Call us today There is hope



10 Signs of Drug Abuse or Addiction

10 Signs of Drug Abuse or Addiction

The signs of drug abuse or addiction vary from person to person, because not every addiction looks the same. Many false portrayals of how a person suffering from substance addiction disorder appears or functions have been painted in the media. However, these are normally far from the truth. In many cases, the addict does not acknowledge that there is a problem which leaves it up to family and friends to notice the changes. Below are 10 warning signs to look out for if you have concerns about a loved one abusing drugs. 

Physical Signs

1. Small Physical Symptoms

Small physical side effects to look out for include subtle changes in physical appearance, which become more noticeable over time. Bloodshot or red eyes, as well as miosis or dilated pupils, are also telling signs of drug use. When abusing drugs, the texture and appearance of the skin begin to decline. Furthermore, abnormal puffiness and a flushed or washed-out complexion are also signs of drug or alcohol addiction.

Different forms of drug addiction can create small behavioral changes which include: 

  • Persistent itching in one specific area of the body
  • Impulsive pulling down of sleeves to hide marks
  • Slurred speech
  • Frequent sniffling

Although these are not conclusive indicators, if they are accompanied by secrecy or defensiveness, this can indicate that there is a larger problem at hand. 

2. Overall Appearance 

Long-term drug and alcohol usage can alter one’s physical appearance dramatically. Many drugs have appetite-suppressing or other altering adverse effects, causing extreme and noticeable weight loss or gain. Rapid changes in body composition, such as unexpected weight loss or growth, as well as lack of personal hygiene, especially if it declines without reason, may indicate substance misuse.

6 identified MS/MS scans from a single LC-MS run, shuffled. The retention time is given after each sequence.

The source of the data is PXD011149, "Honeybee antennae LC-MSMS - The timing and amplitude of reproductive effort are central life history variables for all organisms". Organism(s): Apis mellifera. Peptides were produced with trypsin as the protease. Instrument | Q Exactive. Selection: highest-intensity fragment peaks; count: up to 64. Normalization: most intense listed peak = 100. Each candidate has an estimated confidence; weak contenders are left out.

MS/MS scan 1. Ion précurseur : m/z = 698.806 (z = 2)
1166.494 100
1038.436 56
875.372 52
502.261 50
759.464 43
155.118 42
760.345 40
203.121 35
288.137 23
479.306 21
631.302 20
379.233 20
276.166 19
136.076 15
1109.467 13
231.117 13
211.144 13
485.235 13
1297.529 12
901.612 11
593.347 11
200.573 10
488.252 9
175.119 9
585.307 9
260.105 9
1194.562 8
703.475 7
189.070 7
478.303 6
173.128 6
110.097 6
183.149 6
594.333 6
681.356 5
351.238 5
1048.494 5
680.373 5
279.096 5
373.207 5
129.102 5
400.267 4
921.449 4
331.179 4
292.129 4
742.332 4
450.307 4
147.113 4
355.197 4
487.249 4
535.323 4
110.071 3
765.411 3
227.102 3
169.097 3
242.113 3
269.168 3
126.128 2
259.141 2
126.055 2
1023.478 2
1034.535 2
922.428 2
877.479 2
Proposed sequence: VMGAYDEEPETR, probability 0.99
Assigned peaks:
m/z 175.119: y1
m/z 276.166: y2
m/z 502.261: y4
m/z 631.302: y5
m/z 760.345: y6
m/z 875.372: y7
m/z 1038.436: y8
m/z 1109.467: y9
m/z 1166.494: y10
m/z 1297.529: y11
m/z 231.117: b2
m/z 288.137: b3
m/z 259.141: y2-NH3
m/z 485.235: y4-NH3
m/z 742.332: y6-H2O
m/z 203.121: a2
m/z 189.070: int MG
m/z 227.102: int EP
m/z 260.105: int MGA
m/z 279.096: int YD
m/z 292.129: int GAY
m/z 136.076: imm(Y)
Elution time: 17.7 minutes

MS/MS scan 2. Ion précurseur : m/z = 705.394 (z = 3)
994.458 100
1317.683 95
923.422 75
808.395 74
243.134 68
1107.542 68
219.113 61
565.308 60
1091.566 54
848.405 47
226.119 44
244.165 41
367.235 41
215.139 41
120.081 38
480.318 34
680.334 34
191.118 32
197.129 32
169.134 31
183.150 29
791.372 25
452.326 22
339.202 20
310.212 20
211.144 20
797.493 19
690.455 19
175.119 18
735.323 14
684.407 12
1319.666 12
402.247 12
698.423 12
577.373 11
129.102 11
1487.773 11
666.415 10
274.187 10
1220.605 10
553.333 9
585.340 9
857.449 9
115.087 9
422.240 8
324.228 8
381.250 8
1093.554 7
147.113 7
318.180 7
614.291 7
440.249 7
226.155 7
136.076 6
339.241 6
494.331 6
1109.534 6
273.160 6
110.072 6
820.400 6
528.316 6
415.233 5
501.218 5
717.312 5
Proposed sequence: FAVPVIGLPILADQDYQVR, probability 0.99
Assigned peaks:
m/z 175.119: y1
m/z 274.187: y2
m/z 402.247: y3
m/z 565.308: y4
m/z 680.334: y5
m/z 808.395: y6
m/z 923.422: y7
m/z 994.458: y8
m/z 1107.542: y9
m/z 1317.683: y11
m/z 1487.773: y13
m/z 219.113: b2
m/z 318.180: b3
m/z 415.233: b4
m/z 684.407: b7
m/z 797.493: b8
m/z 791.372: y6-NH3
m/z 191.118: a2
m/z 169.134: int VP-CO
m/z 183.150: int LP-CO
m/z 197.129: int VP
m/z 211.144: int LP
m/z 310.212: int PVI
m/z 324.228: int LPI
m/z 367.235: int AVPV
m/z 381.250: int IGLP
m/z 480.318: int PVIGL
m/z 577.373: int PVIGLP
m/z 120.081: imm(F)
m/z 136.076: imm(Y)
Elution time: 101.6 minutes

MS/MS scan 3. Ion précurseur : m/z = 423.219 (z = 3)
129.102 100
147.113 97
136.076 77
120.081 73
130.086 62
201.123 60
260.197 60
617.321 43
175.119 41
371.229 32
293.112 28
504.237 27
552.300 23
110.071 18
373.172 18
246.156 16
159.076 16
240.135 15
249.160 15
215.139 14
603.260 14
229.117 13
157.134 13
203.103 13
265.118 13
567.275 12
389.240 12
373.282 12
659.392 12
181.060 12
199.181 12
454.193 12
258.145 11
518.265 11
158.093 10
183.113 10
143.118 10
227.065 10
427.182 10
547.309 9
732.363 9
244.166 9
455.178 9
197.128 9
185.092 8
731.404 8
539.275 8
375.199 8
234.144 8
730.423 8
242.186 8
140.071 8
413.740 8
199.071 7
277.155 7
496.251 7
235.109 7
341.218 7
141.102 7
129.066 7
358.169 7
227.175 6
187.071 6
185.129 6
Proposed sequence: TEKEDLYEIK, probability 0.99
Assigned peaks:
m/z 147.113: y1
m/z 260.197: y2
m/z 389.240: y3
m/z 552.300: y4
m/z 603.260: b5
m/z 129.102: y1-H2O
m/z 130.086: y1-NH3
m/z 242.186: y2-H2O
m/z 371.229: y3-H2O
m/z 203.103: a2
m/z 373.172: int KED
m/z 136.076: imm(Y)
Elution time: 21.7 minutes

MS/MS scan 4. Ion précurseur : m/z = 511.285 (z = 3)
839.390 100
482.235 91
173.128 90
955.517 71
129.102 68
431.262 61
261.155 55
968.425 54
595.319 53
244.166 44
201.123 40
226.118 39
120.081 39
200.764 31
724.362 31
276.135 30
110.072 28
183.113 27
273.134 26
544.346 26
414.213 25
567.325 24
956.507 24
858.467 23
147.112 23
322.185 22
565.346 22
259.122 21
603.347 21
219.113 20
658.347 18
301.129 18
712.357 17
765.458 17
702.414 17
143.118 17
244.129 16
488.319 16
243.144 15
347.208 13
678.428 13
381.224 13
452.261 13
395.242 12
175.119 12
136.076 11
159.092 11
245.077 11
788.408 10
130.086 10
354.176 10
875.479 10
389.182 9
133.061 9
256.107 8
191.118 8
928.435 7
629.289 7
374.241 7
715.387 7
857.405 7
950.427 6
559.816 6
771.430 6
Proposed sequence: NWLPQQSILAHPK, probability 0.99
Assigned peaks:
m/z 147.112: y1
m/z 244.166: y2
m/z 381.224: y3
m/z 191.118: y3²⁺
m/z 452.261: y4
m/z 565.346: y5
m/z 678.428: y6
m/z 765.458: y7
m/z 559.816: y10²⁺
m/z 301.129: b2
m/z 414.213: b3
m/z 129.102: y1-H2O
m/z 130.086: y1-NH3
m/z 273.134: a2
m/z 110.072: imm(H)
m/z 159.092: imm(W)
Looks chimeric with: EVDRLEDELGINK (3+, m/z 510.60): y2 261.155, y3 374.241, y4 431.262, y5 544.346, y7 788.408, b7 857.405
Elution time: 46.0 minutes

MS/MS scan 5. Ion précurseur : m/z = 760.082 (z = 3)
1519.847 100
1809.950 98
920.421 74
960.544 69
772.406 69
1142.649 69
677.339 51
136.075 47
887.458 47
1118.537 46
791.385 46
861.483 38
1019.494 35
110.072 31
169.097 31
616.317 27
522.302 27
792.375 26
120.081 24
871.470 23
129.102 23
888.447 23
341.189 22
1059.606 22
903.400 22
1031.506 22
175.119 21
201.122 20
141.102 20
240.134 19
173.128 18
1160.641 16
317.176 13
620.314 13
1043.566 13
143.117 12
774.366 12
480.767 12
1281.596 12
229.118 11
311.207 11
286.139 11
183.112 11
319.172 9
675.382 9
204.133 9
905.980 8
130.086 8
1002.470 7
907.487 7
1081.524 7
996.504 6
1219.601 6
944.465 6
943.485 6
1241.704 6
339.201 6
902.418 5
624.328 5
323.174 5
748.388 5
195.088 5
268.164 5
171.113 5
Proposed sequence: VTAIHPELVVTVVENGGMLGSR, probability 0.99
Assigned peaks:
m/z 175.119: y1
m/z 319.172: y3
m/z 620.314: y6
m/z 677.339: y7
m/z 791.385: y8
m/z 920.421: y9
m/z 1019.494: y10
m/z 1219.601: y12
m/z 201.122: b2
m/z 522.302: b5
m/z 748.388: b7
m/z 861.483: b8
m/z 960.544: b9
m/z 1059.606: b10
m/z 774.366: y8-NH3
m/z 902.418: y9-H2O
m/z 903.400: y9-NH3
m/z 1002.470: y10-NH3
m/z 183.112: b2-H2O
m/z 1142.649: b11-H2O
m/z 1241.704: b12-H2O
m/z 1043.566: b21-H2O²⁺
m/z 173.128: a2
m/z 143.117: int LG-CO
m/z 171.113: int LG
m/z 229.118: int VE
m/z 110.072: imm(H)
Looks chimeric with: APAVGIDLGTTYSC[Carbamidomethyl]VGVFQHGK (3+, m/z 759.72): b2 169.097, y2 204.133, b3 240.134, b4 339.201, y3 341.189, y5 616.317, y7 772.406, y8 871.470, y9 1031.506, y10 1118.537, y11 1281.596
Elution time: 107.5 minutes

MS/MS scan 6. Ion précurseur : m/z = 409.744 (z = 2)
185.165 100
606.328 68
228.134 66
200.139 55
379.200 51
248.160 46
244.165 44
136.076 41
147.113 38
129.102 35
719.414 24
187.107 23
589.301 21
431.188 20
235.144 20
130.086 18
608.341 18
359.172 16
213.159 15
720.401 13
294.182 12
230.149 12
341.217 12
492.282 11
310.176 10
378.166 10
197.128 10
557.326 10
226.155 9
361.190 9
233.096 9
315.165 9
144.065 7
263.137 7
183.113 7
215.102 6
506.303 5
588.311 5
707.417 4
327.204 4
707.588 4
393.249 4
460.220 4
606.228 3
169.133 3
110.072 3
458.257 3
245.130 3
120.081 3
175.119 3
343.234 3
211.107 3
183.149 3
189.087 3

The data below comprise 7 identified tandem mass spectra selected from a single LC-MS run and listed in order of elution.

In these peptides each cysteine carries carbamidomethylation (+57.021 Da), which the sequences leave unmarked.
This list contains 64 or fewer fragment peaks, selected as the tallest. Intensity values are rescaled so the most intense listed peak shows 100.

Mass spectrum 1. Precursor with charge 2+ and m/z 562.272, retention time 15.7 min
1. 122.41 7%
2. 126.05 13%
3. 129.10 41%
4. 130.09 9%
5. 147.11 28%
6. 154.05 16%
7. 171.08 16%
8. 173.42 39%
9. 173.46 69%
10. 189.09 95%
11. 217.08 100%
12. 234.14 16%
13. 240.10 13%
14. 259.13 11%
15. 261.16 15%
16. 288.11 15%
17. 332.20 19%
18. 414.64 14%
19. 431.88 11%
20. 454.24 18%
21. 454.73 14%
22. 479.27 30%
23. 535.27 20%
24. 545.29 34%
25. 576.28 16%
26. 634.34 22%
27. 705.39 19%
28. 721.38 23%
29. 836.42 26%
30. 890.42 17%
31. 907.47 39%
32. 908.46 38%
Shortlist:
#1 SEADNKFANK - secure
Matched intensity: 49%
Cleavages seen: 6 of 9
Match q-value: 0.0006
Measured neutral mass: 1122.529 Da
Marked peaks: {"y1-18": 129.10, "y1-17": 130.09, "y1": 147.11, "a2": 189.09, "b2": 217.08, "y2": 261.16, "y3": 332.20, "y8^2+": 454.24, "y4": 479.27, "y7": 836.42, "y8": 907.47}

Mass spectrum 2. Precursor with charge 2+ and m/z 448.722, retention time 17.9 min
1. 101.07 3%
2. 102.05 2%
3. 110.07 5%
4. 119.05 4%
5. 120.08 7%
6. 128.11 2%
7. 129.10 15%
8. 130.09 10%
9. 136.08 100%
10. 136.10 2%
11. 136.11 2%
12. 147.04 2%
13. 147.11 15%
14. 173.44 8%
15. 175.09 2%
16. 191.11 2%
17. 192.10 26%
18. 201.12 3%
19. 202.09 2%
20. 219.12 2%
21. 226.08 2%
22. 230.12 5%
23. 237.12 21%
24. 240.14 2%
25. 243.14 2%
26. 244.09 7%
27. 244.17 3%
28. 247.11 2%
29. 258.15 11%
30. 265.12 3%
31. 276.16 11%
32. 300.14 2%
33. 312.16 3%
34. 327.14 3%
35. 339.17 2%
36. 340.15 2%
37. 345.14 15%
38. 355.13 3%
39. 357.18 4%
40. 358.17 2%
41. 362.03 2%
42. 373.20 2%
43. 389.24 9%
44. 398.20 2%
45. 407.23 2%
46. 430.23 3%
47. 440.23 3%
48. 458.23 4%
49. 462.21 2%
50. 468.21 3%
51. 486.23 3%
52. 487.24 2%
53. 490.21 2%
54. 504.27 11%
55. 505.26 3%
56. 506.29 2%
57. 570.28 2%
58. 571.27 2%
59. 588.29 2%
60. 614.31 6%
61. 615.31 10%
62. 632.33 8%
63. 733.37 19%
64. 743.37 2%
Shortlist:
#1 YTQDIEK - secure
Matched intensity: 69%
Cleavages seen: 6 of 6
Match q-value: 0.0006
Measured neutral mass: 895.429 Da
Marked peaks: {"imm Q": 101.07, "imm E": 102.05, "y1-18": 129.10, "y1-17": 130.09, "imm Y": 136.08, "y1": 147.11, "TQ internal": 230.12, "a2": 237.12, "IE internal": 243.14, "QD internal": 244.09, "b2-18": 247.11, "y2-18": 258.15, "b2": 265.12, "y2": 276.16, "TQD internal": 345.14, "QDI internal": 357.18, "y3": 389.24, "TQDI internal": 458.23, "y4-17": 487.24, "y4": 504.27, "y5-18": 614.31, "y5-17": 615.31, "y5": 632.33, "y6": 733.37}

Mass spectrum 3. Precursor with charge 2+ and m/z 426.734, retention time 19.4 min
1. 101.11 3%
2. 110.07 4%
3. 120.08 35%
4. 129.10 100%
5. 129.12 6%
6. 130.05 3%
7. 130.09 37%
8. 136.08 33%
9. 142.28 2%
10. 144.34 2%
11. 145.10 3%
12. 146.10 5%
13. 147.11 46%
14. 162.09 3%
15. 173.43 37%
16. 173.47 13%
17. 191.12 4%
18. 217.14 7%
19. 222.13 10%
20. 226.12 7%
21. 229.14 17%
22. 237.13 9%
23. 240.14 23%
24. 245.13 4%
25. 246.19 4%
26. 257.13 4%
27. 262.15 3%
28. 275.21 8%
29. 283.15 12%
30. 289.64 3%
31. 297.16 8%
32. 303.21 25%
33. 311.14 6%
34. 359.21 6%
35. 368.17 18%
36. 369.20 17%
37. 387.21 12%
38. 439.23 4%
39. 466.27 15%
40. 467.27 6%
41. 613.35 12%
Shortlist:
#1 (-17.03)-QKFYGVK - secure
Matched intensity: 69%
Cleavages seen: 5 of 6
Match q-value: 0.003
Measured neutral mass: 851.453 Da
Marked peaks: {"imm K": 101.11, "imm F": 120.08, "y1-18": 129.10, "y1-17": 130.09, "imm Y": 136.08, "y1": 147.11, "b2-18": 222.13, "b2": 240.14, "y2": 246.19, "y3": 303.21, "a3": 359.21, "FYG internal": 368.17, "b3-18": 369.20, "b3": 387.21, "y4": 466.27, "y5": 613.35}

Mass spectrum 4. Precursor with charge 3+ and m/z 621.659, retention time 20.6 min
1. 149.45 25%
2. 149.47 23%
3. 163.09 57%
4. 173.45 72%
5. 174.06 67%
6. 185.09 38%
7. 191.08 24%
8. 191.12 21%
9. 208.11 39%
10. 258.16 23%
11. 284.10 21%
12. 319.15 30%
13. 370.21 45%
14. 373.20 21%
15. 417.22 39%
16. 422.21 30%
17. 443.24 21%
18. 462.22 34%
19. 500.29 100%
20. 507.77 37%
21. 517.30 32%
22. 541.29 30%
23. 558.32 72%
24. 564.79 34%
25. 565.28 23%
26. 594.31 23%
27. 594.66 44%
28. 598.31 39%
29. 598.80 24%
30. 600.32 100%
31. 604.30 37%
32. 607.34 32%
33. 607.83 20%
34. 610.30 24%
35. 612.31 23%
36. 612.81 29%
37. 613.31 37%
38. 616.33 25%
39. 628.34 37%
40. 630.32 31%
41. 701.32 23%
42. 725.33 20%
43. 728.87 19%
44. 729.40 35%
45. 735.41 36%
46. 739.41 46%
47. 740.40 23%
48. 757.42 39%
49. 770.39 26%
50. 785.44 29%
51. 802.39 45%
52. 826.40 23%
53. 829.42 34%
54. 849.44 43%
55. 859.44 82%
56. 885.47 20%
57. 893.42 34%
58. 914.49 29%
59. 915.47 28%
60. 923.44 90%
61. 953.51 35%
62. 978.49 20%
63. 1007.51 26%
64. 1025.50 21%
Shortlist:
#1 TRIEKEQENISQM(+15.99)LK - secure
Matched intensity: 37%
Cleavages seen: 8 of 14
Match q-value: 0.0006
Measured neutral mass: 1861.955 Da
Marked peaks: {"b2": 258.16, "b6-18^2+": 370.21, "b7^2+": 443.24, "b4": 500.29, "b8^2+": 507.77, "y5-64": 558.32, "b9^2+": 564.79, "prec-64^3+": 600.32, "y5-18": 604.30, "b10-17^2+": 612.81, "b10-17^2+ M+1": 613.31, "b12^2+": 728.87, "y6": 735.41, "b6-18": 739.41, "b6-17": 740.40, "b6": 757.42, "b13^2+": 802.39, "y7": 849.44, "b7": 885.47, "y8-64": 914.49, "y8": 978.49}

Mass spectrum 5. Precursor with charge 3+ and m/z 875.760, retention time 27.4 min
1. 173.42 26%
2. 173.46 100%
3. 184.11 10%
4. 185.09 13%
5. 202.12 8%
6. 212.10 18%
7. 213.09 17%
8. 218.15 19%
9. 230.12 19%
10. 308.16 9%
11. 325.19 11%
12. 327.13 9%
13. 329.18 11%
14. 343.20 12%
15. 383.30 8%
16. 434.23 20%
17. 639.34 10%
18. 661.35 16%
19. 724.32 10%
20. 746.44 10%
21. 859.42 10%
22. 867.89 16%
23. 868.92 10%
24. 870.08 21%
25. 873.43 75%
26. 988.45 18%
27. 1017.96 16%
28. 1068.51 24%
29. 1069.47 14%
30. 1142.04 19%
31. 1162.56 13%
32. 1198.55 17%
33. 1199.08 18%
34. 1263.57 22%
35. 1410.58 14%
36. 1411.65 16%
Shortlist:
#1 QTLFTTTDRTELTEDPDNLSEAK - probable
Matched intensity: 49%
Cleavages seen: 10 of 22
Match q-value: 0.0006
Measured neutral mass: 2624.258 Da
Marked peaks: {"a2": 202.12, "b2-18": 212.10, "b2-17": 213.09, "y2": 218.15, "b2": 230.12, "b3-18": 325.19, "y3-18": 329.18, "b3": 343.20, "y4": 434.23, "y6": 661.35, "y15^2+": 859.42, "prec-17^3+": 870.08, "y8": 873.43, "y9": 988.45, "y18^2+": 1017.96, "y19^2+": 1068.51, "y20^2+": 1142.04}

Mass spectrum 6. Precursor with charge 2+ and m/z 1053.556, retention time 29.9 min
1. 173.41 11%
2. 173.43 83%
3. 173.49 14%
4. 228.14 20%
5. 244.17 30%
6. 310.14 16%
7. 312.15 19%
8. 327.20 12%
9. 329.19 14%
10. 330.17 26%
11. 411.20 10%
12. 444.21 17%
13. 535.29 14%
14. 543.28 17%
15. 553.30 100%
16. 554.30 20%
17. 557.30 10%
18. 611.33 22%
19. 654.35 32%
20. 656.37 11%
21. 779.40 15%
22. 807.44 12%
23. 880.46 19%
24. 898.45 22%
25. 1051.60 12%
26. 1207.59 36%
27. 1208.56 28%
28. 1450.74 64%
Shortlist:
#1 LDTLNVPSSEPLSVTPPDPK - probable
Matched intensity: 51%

3. Paraphernalia

One of the most obvious signs of drug abuse or addiction is finding the drugs or instruments used to administer drugs on the person or in their possession. Common items include:

  • Cigarette wrapping papers
  • Pipes
  • Syringes
  • Rolled up banknotes
  • Cut-up straws
  • Soiled cotton swabs
  • Lighters
  • Burnt spoons or bottle caps
  • Bongs
  • Razor blades
  • “Cutting” surfaces like mirrors or glass
  • Burnt soda cans

Although not all drugs require an instrument to be used, you may notice other signs of abuse. Medicine bottles from multiple doctors, for example, can be a symptom of prescription drug misuse.

Eye drops can be used to mask the appearance of bloodshot eyes, and while excessive amounts aren’t always indicative, they can be a warning sign. Someone suffering from addiction will go to great lengths to conceal physical indicators or handle symptoms with absolute apathy. 

Behavioral Signs 

4. Struggling with Limits

This can take the form of a desire to take a prescription drug at a larger dose than recommended. As well as, taking prescription medication after health problems have subsided. Addiction makes it difficult to mind even self-prescribed rules. If you’ve set a self-imposed use restriction but can’t seem to stick to it, this is a red flag that addiction is a threat.

5. Lack of Interest

Substance abuse takes over the brain’s reward system. When individuals begin to show a drastic lack of interest or concern in areas where they used to be passionate about is a red flag. As well as, becoming apathetic toward individuals or pastimes that they used to enjoy.